Where did we start
From the day I joined Typeform, I felt a disconnect between our brand and the spirit of the company.
Our identity was a Frankenstein of values and feelings we’d accumulated along the way. It contained lots of good ideas, but we never had a strategy behind it.
The tagline was “Make things a little more human” — something we felt strongly about, but was too ambiguous to be our guiding light.
We wanted a vision that was more specific, a clear message that wouldn’t easily fall victim to interpretation.
So we began a search for the core of our identity.
Who are we?
At first, we thought we could figure this out in-house. Surely we knew ourselves better than anyone?
So we spent time trying to understand what being “human” meant to us, and how to represent it through design. We learned about the Renaissance, pondered written music, and even played around with Japanese Kanji.
It was an interesting exercise. But soon we realized that to really get to know ourselves, we needed someone else to hold up the mirror. It was time to call in the experts.
We wanted a branding studio that had experience with tech companies. One constant reference point for us was the power and simplicity of Airbnb’s rebrand. So we thought: “Why don’t we just call the people who did that?”
That’s how we met DesignStudio. And after a two-hour conversation about identity, purpose, and UFOs, we fell in love with each other.
They understood branding the way we do:
A brand identity is a set of written and visual tools to express a company’s personality and project a unique vision.
So how long does it take? Some people say you can rebrand in 6–8 weeks. DesignStudio said it would take around 3–5 months.
It ended up taking almost a year.
That was lesson one: rebranding takes time.
Not just because it’s so vital to a business. But because you’re asking questions that don’t have easy answers. Scary questions like “Why are we doing this?” and “What do we believe in?” Not the kind of stuff you chat about over a coffee at Barception.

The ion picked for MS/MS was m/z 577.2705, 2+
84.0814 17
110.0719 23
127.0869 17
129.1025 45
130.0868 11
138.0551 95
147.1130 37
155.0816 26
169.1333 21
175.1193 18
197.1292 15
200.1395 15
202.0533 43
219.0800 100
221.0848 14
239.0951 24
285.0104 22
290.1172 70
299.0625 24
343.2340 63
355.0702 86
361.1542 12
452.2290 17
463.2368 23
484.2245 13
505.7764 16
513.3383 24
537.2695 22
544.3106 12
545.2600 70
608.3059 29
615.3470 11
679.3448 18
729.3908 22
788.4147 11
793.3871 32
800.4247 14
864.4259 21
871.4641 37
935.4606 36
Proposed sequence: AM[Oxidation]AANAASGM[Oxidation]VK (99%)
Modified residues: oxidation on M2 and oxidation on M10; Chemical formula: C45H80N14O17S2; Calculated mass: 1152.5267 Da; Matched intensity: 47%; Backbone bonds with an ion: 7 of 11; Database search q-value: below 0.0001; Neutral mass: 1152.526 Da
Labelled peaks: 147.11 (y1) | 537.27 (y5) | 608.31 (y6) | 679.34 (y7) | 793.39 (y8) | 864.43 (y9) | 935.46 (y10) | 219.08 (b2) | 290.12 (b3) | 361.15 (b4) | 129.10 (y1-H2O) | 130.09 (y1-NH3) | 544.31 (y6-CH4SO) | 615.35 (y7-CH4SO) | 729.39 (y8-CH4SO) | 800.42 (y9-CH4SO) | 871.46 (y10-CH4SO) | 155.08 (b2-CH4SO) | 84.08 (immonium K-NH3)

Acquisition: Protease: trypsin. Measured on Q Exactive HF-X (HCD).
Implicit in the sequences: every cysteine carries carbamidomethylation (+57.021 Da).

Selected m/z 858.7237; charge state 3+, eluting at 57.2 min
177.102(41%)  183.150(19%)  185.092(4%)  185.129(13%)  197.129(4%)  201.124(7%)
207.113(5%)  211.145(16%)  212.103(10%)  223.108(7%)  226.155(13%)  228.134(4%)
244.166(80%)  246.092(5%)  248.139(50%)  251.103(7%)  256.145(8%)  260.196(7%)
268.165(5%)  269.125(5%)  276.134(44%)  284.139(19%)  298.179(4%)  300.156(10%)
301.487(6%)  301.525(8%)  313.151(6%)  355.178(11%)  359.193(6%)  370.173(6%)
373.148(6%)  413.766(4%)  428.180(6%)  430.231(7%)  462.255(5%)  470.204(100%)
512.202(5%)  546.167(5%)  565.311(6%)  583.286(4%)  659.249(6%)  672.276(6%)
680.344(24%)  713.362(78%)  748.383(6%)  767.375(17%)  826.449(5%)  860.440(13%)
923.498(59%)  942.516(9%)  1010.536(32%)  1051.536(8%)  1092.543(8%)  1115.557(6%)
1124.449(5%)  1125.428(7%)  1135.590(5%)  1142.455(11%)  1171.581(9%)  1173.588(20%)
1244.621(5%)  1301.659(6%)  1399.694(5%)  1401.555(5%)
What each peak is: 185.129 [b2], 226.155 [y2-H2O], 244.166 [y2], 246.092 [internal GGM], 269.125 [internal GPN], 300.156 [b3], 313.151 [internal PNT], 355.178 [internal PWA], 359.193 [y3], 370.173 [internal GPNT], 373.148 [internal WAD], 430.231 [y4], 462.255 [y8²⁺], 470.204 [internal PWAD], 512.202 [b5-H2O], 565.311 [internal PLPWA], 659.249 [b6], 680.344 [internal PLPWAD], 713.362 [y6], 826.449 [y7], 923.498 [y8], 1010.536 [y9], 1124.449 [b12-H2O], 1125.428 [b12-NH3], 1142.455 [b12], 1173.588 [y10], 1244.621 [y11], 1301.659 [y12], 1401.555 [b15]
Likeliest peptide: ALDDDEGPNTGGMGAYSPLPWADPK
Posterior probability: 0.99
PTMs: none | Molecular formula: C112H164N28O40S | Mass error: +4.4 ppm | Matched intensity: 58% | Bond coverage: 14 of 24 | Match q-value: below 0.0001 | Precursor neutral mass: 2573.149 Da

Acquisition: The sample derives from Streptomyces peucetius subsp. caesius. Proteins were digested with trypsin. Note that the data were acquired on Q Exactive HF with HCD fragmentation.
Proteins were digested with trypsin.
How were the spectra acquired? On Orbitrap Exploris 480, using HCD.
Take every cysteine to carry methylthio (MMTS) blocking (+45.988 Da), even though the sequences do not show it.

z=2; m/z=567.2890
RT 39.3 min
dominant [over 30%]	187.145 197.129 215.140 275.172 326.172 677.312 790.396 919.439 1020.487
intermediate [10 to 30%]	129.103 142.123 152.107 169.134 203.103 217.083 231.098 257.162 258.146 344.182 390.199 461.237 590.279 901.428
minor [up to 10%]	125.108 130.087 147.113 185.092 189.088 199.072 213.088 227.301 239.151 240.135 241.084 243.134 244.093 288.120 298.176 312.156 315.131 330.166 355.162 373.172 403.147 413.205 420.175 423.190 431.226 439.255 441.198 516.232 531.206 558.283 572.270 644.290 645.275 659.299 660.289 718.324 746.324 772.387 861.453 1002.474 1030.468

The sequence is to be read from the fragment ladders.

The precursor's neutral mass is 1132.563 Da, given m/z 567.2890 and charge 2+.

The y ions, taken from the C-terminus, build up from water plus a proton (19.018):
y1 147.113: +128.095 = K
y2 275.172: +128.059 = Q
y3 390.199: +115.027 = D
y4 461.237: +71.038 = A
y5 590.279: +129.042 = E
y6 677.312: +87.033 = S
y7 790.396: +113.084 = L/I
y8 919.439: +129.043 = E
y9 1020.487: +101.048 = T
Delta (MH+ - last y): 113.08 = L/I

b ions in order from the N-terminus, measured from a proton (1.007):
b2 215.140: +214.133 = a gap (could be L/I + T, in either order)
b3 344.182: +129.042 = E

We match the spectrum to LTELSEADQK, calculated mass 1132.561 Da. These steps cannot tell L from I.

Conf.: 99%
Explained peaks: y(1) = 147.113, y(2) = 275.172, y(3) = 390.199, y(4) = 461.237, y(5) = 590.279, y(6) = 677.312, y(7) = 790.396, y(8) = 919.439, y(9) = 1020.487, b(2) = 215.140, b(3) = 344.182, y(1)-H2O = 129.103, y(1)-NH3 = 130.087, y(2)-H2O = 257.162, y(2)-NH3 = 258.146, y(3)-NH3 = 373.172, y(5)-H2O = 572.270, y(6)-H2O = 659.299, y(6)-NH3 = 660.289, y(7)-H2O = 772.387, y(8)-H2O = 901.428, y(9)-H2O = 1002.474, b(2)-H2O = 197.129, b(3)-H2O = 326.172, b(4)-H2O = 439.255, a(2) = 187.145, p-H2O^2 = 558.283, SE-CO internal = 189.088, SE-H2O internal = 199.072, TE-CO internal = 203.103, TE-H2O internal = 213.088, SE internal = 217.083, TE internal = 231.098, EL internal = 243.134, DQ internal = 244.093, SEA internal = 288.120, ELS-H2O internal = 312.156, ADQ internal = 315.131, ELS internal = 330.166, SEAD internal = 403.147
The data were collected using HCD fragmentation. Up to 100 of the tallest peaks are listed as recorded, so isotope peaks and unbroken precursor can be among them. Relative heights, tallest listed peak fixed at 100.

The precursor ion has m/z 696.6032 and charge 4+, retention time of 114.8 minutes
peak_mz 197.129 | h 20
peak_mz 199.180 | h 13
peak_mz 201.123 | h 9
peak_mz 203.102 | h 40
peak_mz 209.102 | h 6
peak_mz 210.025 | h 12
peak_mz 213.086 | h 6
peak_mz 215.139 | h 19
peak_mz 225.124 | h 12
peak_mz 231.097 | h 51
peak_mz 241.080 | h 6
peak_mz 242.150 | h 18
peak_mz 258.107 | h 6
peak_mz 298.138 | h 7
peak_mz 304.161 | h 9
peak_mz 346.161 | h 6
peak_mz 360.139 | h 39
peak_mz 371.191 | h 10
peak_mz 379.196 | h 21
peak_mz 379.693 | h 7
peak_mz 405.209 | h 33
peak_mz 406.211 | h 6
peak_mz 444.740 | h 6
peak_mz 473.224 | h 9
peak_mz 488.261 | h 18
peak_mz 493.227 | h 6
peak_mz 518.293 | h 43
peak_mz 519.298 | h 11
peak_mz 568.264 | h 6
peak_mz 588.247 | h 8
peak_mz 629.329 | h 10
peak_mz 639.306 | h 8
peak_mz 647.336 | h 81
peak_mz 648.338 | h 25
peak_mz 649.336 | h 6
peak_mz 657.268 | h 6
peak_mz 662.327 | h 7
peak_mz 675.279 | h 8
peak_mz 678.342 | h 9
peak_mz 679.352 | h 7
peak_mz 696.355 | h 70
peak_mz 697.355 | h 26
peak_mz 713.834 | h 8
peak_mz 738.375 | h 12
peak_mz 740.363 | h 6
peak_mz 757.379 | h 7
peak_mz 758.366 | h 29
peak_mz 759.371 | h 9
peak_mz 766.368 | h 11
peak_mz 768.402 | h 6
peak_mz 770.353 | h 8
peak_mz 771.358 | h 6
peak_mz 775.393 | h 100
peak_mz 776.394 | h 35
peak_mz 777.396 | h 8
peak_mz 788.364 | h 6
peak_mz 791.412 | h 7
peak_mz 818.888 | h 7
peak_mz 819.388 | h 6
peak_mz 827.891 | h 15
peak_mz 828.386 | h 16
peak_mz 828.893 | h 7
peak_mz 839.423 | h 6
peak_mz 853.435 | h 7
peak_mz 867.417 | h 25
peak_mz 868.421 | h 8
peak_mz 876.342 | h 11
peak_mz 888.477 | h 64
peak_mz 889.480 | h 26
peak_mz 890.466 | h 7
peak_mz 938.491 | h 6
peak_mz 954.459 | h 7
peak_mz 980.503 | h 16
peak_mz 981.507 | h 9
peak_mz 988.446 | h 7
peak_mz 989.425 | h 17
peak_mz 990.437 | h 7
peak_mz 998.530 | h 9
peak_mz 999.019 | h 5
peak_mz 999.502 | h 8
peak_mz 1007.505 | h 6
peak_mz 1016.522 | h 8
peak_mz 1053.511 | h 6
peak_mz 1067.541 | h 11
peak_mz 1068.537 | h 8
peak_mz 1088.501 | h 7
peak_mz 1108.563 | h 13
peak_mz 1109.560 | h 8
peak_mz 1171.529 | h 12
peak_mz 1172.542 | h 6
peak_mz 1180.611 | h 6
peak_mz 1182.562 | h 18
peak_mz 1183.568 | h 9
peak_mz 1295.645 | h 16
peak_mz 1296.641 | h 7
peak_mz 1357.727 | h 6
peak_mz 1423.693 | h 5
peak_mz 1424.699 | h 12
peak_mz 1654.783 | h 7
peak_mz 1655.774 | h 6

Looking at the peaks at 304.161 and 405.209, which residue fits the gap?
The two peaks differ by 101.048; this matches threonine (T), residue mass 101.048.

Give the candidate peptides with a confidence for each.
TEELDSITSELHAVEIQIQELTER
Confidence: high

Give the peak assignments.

Because if you really want to get to the core of your business, you need to spend time talking with lots of different people, both friends, and strangers, about how they perceive you.
Here’s where we turned for some deep conversation.
Crafting a brand message
To develop an authentic brand proposition, understand what moves your business, and why people connect with it.
We started with employee workshops, 1-on-1 interviews with key stakeholders, and focus groups with customers.
And we kept asking: What’s this business about? What do you use Typeform for? What makes you stick around?
The first suggestion was “understand more” — Typeform helps its users to understand their audiences better.
It made sense. But something important was missing.
By listening to our customers, we realized that people often refer to Typeform with words like “love, fun, beautiful.” That’s some pretty emotional vocab for a data collection tool, right?
And then we realized that the same feelings people use to describe the product are baked into our company culture.
Our CoCEOs, David and Robert, are passionate about building a work environment where people feel comfortable and free. They’ve always worked to make Typeform about empathy — from the product, to how we communicate, to the way we hire.
So Typeform is about more than just data or knowledge. Yes, our community uses Typeform to get data, to improve their business, to understand more.